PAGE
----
Some extreme physical events, such as volcanoes, earthquakes and tsunamis, like that which recently devastated Japan, may be unrelated to human activity, and the closest things to ‘natural disasters’ – largely unpredictable and almost entirely unavoidable – but these too are compounded by economic, social and political decisions, such as to promote reliance on nuclear power for the bulk of domestic energy requirements, with all of the risks of breakdown, explosion and the release of nuclear radiation that we are now seeing realised, tragically, in Japan. But most of the so-called ‘natural’ disasters are extreme physical events, probably now made more likely by climate change, with adverse effects on economy and society that are substantially affected by patterns of settlement, industrial and agricultural practices, reliance on certain sources of energy, and so on.Our vulnerability to ‘natural disasters’ is increasing as we devastate our own environment; the vulnerability of the poor and disadvantaged is generally the greatest, for they tend to live in more hostile and/or degraded environments and have fewer resources with which to respond to environmental crises. Protecting our environment is no longer – if ever it was – a diversion from the important task of improving human welfare and wellbeing; it is an essential part of it and may even be a pre-condition for our survival as a human race. Certainly it is for the millions of people now living in areas that will be effectively uninhabitable in a few decades – the arid and semi-arid areas of the world, the low-lying especially coastal areas, and small islands, the high mountains and the Arctic.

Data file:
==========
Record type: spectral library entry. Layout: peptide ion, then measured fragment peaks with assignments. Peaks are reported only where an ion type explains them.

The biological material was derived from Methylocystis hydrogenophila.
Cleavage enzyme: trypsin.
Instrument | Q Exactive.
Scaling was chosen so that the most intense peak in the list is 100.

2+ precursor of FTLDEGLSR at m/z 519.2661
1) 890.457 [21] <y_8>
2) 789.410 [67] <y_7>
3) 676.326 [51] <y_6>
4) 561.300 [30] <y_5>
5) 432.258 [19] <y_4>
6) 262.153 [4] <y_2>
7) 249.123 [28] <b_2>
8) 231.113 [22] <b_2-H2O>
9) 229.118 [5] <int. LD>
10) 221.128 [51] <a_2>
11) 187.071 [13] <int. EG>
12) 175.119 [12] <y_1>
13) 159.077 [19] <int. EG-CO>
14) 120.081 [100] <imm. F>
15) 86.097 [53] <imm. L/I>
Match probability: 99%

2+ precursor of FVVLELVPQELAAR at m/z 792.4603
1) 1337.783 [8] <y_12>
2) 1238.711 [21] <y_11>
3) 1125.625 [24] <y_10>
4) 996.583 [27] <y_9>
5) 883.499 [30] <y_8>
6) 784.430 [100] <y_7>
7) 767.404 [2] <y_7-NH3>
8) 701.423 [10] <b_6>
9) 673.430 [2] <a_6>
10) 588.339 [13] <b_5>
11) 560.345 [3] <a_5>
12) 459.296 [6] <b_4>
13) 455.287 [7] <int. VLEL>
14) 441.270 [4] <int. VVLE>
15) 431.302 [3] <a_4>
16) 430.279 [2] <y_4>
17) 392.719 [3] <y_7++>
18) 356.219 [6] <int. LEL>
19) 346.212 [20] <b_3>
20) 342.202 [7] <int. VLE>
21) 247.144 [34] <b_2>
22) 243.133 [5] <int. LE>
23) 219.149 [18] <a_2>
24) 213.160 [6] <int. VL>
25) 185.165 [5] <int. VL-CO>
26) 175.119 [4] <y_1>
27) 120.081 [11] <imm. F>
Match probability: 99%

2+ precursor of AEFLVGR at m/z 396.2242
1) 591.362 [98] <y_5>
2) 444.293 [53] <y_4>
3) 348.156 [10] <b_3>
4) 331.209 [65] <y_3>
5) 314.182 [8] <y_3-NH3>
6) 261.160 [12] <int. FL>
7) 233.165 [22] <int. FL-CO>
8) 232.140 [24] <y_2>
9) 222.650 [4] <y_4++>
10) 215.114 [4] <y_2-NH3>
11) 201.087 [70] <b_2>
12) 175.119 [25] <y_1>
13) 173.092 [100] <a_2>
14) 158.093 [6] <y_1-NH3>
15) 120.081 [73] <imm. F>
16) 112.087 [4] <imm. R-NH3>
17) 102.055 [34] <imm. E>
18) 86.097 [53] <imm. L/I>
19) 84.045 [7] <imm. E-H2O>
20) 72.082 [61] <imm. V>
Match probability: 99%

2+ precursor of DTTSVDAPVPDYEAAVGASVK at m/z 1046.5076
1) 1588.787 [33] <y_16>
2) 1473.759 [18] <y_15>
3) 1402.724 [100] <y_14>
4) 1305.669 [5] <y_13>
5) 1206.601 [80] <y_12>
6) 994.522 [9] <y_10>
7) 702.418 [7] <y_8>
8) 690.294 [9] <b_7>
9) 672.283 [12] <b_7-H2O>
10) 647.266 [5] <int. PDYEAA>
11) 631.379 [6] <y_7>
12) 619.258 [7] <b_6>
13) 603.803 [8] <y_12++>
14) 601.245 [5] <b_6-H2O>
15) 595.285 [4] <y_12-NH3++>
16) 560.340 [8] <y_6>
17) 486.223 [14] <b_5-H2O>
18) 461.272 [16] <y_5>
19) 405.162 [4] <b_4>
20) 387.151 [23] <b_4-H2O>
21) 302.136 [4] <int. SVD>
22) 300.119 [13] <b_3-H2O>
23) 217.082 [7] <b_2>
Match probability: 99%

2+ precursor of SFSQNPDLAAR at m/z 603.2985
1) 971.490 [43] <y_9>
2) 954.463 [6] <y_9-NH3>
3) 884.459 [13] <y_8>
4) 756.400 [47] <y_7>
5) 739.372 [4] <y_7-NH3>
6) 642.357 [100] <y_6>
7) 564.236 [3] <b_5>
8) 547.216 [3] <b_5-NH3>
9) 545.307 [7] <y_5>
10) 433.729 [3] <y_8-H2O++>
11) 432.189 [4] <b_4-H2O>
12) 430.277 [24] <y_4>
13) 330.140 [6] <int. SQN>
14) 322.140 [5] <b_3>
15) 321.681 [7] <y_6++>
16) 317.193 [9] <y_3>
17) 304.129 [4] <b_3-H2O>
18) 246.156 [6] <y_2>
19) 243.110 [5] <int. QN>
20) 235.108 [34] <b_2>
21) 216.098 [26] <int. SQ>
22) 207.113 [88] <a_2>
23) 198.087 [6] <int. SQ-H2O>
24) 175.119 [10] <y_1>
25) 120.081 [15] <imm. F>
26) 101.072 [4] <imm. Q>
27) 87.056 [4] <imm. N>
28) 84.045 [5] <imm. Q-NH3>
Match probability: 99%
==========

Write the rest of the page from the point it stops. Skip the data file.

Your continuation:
Increasingly, the issue of ‘climate change’ has come onto the agenda of governments and international organisations, like the United Nations, and gradually even the most sceptical have become convinced that there is something here to be concerned about. But so far, the commitment of national governments and what is often termed ‘the international community’ to face up to the realities and begin to address the enormous problem that we face is extremely limited. Various international conferences, most recently in Copenhagen in Denmark and Cancun in Mexico, have addressed the issue and confirmed that there is much to be done. But real willingness to take serious action remains elusive.Some measures are being taken by the most developed countries, and by the emerging developing countries, to reduce carbon emissions and other activities contributing to climate change; aid to the least developed countries is beginning to include a ‘climate change’ component, but it is usually ‘added on’ as if an afterthought. Far more money has been devoted in the last two years to saving the banking community and the global financial architecture, than to the measures urgently required to prevent serious levels of global warming, to mitigate the major impact and to adapt, where possible, to the changing world in which we shall be living in only a few decades from now. Protection of the environment is not just a ‘green’ issue, involving recycling and the reduction of pollution; it is a crucial part of sustainable living. Every act that contributes to global warming and the degradation of the environment is a crime against humanity. Already the death toll is rising and the likelihood that environmental degradation, and with it the destruction of civilization as we know, it is becoming irreversible increasing. Act here, and now!